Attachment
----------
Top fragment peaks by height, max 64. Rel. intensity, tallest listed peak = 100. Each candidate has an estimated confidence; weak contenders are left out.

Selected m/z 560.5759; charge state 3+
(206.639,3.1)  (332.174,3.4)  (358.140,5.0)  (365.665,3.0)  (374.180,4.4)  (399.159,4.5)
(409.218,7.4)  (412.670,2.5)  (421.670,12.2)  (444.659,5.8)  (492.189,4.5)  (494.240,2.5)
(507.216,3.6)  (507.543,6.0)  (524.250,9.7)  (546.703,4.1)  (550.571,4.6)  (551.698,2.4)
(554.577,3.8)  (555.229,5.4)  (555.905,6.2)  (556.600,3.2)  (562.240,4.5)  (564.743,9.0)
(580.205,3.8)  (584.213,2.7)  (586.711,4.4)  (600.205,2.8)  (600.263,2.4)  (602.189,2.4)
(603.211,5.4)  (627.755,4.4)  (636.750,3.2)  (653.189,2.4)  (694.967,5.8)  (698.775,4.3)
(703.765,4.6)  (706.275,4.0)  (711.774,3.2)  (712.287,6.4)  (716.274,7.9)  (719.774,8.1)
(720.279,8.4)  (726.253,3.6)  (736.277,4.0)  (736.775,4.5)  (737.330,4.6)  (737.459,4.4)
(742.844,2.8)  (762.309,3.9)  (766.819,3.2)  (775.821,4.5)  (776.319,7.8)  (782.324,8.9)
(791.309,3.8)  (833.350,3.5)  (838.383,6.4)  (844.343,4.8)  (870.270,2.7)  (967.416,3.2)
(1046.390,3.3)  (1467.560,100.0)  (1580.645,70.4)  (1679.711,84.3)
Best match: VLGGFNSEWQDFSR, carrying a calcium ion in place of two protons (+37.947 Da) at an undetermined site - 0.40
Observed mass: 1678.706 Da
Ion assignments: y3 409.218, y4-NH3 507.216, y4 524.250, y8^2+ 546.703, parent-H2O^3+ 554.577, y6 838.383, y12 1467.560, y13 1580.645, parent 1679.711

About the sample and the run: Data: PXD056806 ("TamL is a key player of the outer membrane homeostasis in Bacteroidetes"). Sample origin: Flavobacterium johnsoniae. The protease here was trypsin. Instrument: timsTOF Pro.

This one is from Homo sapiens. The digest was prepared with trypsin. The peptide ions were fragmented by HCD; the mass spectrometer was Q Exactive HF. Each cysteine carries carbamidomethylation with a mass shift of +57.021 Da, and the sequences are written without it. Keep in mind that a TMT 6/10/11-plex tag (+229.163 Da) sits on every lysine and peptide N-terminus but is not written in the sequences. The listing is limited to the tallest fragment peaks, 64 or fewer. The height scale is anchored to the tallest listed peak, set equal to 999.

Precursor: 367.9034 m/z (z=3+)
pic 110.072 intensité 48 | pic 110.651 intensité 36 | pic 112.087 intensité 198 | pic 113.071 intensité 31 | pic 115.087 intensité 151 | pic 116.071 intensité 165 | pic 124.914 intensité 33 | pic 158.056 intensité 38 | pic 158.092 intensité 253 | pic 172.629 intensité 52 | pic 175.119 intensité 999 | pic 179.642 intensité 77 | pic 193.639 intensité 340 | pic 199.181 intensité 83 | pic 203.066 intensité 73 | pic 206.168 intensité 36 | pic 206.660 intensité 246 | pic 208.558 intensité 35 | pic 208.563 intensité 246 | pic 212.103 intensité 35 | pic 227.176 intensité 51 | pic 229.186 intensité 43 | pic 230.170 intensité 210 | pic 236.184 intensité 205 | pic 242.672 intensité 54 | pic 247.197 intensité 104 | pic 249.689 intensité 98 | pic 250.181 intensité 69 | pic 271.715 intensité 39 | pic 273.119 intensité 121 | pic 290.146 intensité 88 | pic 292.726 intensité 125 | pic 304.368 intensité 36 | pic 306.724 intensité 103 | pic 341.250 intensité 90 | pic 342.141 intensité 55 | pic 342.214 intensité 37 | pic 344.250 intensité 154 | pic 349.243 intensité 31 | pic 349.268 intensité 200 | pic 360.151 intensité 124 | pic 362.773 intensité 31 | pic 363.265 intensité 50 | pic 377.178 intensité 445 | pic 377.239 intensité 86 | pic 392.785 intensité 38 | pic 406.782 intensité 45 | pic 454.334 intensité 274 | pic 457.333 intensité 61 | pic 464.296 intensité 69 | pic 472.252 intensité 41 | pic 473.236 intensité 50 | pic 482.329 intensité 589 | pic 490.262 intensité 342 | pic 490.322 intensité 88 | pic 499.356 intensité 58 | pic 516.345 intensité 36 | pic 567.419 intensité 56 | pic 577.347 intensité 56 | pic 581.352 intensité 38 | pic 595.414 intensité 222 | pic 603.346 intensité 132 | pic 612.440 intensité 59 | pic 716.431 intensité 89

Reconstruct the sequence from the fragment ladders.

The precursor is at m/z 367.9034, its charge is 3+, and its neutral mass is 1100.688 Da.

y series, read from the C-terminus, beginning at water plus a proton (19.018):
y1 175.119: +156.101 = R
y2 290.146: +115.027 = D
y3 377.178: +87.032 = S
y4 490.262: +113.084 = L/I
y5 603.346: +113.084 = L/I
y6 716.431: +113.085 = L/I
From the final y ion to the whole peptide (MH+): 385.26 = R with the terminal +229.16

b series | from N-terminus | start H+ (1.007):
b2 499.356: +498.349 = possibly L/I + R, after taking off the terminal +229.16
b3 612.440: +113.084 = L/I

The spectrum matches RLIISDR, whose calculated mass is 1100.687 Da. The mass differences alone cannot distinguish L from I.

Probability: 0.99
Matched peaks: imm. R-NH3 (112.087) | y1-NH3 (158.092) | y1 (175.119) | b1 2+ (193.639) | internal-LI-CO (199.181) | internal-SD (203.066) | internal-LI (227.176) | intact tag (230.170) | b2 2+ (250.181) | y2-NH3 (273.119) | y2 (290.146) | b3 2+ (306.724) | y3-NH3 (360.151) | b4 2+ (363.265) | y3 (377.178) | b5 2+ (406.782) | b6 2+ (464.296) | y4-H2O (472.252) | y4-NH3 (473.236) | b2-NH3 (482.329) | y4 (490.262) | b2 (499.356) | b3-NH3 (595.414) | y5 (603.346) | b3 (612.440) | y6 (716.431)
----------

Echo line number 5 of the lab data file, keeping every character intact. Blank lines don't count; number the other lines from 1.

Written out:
(507.216,3.6)  (507.543,6.0)  (524.250,9.7)  (546.703,4.1)  (550.571,4.6)  (551.698,2.4)